Reputations is a difficult strand to get right. To their credit the producers do not always opt for the obvious targets, and are always prepared - indeed, delighted - to raise hackles. But it is difficult to escape the feeling that if they had thought they could get away with it,they would simply have called the series Bastards and had done with it.
Almost without exception you need to be two things to feature on Reputations: suitably famous, and verifiably dead. Busby, of course, had the added attraction that several members of his supporting cast were famous for the manner of their death. Yet the lasting impression of Busby after 50 minutes of increasingly desperate mud-slinging was the same one you had started out with, that of a visionary, stern and utterly driven man. In short, he was the football manager every fan would want at the tiller of their team.
The charges, such as they were, seemed to be that Busby refused to pay his players the going rate for what he considered to be the privilege of playing for Manchester United, that he did not acknowledge the importance of Jimmy Murphy, his coach and scout, and that players were treated shabbily once their usefulness had come to an end.
In other words, it was pretty standard stuff, then as now (except, obviously, for the bit about salaries). Men who survived Munich in body but not in spirit or talent were sacked or sold off, and evicted from their club houses. Some were on the dole within months. It was hardly something to be proud of, but then the way football treats broken players rarely is. Busby was doing what he was paid to do.
There were, inevitably, some poignant moments, such as when Harry Gregg recalled the crash. "It was just rending and tearing," he said. "I felt like the top of my head had been sliced off, like the top of a boiled egg." Bill Foulkes, meanwhile, another survivor and a United player for almost 20 years, was forced to sell his championship medals at Christie's to help fund his retirement. They were bought by his ex-employers for the Old Trafford museum where they now charge the public to see them - though quite how Busby can be blamed for that was never explained.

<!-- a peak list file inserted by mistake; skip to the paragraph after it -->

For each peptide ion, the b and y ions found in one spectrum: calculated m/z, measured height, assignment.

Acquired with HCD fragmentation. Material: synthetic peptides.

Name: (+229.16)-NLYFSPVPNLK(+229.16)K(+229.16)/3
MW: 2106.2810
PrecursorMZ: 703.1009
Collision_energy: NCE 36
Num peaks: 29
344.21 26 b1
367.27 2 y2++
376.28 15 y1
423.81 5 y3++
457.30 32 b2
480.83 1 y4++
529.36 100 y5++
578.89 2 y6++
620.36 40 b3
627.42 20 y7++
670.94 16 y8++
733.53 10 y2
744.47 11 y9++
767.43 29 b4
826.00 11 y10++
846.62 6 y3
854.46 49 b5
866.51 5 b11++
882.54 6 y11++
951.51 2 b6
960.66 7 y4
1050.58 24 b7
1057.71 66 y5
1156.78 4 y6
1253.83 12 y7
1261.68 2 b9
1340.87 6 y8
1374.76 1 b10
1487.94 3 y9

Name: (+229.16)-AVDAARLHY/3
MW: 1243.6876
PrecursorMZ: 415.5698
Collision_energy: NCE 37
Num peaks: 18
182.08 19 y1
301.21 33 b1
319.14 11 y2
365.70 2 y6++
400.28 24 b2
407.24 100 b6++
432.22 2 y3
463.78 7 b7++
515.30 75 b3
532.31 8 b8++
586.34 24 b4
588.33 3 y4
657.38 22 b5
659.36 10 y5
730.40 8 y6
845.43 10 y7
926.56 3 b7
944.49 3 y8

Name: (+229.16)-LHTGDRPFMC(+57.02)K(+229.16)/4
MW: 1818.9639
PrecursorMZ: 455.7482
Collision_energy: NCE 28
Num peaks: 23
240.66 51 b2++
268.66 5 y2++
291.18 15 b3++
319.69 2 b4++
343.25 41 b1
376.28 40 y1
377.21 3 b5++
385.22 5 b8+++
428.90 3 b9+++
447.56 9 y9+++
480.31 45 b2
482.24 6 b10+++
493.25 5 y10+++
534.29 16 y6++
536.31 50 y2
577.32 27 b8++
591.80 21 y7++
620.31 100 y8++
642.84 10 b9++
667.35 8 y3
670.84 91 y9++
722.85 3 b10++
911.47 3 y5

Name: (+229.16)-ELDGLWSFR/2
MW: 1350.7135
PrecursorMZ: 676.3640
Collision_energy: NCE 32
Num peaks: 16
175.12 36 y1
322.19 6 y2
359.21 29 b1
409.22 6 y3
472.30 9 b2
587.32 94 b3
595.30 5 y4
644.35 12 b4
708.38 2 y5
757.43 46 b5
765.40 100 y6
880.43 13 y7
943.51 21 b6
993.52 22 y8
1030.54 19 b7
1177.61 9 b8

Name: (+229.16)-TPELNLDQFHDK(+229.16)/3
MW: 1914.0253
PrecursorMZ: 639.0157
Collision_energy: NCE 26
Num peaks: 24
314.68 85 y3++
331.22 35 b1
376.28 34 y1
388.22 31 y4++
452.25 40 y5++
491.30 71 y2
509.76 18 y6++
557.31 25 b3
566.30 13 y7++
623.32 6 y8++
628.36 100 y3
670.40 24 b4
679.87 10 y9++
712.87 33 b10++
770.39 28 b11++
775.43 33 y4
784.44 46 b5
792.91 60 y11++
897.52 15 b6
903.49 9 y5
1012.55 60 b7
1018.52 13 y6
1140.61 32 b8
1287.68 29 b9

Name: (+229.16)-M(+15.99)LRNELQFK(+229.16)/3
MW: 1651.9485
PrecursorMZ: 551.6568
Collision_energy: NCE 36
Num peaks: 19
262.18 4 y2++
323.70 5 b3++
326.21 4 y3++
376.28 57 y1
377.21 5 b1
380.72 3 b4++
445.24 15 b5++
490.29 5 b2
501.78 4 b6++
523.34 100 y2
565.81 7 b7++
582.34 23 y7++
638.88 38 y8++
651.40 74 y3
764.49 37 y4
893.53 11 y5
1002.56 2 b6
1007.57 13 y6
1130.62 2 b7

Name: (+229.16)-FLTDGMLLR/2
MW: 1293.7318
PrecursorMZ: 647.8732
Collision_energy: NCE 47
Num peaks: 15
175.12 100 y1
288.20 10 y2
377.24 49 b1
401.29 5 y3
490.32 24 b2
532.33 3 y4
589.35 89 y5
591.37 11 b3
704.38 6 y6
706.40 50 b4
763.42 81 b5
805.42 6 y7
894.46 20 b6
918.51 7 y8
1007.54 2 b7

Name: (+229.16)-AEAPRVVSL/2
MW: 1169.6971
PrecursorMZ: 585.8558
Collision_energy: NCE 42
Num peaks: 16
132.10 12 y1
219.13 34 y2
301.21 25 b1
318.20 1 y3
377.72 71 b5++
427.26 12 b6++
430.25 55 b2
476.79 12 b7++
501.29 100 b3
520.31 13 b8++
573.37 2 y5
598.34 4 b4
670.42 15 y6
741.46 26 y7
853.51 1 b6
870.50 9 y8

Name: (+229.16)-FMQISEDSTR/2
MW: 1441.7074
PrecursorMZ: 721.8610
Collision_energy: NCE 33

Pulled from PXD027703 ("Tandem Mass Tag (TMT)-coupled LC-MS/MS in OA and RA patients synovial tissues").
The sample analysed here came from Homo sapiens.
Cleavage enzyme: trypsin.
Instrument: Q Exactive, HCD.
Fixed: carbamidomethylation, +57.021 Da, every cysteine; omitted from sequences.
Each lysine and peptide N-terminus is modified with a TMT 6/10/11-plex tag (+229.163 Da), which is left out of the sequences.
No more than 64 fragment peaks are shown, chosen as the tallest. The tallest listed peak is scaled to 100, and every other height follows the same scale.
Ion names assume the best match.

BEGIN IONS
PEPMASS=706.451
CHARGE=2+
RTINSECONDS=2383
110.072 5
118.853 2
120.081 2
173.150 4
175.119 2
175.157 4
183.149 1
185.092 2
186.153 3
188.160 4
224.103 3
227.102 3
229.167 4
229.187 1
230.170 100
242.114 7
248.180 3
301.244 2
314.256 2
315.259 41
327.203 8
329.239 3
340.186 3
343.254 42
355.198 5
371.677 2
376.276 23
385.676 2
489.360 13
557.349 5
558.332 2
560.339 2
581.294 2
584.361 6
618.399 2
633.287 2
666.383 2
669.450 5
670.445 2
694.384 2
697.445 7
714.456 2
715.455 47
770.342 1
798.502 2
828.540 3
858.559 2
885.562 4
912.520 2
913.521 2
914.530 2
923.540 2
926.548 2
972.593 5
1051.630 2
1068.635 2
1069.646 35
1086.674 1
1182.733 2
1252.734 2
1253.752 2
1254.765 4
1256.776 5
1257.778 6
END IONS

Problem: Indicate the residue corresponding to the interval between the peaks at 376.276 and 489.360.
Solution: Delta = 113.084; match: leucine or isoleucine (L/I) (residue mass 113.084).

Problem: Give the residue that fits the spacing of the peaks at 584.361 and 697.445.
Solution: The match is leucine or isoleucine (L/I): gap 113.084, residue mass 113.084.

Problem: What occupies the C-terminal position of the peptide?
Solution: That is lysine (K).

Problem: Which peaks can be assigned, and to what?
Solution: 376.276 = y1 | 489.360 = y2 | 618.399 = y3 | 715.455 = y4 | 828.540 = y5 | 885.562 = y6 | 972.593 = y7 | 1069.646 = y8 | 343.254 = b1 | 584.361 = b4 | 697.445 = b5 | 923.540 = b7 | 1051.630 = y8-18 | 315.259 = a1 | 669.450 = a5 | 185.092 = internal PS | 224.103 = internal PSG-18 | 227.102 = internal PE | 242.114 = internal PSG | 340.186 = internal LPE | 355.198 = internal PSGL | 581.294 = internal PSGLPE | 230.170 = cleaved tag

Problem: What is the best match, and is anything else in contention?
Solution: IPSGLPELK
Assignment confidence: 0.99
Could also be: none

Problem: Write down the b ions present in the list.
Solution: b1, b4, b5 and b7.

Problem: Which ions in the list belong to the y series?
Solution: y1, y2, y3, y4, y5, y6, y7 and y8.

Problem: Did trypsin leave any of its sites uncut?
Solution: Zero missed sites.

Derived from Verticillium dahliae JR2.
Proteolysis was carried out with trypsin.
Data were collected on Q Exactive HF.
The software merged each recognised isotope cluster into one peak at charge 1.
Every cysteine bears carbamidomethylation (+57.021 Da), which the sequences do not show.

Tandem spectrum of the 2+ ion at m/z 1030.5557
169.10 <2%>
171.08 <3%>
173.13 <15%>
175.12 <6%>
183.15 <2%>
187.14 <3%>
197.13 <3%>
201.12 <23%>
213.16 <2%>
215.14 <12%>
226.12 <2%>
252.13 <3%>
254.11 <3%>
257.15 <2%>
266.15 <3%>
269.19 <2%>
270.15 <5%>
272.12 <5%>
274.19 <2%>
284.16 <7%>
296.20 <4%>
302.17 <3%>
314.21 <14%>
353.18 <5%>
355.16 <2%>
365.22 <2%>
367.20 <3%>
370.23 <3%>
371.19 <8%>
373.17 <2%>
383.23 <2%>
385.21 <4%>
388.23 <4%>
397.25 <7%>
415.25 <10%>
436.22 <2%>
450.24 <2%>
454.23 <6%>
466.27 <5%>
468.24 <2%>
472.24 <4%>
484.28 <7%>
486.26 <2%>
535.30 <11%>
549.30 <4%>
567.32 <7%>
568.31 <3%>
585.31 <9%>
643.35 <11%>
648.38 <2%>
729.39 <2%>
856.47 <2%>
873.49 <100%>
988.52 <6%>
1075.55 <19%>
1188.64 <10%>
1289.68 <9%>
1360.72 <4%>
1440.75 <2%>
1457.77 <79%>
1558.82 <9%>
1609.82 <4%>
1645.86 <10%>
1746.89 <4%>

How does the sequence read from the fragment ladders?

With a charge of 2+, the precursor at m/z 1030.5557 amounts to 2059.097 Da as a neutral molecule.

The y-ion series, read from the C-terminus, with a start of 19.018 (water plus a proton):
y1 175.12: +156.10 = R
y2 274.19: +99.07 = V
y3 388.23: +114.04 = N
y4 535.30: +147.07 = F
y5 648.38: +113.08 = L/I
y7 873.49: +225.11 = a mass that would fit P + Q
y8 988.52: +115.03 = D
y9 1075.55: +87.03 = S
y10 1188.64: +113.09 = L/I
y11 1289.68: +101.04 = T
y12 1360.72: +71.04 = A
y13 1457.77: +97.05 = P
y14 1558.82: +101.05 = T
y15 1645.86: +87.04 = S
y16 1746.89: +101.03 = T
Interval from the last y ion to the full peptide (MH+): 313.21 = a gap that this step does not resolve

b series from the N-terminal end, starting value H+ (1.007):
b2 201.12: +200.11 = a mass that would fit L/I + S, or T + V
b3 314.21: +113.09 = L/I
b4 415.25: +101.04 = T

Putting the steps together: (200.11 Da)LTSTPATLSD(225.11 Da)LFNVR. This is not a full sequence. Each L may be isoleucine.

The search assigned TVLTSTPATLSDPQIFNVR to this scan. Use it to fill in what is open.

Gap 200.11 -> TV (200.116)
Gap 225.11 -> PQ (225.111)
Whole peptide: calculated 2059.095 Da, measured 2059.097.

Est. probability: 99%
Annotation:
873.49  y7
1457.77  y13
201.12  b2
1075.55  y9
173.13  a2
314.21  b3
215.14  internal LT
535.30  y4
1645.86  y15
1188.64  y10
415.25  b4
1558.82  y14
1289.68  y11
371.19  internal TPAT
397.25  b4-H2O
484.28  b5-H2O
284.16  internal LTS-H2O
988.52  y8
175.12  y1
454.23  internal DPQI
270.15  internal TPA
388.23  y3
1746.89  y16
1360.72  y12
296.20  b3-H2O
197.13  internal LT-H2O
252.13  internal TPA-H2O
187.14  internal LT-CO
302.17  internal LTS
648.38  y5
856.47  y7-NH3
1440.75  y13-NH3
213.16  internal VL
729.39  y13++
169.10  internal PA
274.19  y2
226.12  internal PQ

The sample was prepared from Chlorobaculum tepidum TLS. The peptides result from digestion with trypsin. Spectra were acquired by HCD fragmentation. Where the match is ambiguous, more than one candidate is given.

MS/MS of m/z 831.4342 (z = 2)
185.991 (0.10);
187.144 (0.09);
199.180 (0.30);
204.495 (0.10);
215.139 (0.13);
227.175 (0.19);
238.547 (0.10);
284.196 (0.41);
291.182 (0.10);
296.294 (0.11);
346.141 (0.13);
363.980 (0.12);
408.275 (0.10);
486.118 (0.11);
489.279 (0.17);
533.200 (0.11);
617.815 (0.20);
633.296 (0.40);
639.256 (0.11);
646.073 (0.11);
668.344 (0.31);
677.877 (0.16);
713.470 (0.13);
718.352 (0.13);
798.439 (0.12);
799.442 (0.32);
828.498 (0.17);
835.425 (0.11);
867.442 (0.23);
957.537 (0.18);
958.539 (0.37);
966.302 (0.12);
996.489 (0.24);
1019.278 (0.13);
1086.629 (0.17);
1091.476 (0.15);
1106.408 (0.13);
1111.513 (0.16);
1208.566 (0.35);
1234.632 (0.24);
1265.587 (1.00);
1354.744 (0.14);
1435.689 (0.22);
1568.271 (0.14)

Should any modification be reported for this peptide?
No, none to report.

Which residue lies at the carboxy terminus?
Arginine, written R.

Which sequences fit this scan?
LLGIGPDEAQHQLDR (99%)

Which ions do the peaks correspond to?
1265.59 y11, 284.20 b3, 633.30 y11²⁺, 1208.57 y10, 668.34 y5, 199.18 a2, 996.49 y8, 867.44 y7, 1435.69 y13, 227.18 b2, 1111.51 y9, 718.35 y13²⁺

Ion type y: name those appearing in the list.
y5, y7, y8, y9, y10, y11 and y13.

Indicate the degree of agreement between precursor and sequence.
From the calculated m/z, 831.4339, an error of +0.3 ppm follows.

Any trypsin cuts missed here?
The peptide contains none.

For those who are heartily sick of Manchester United there was some (very) light relief in midweek, when the modern-day Reds arrived at Wembley for the FA Cup final to face the footballing powerhouse that is Harchester United, in the denouement of Dream Team (Sky One). Harchester, as their long-suffering fans will be aware, are beset by boardroom feuds and all manner of financial shenanigans, to the extent that they make Crystal Palace look like a rock-steady ship. Their players, meanwhile, spend so much time bed-hopping that it's a wonder they still have the strength to lace up their boots.
But this did not stop them recording a famous 2-1 victory beneath the Twin Towers, with both goals scored by Luis Amor Rodriguez, the dashing Argentinian player-manager. It was in his moment of glory, however, that the Harchester chairman, having discovered that Rodriguez had been doing some serious playmaking with his wife, ordered a hitman secreted beneath the scoreboard to assassinate him. No "vote of confidence" man, he.
But did the bullet find its target? We must wait for the next series, in September, to find out (if it didn't, though, you have to suspect that Rodriguez will be leaving on a free sometime in the summer). And there was one other, rhetorical, question hanging in the Wembley air: if Rupert Murdoch's bid to buy United had been approved, would Harchester still have won?
Another of Sky's better productions, The Simpsons, includes an episode in which Lisa Simpson ditches her boyfriend live on television. Bart, playing her back a tape, helpfully points out that by doing it frame- by-frame, "you can actually pinpoint the second when his heart rips in half.''
The moment came to mind during On The Spot: The12-Yard Club (BBC2), a study of the penalty which included slow-motion close-ups of players who had just missed vital kicks. Gareth Southgate, meanwhile, recalled the rioting which followed his at Euro 96, and the man who wrote to him saying that he was due up in court on public order charges, "and it's your fault."
Roberto Baggio pointed out that "if you have the strength and courage to take the responsibility, whether you score or miss, you already deserve to be admired." Which is true enough - it is just a shame for him that there are 50m Italians who beg to differ.Reuse content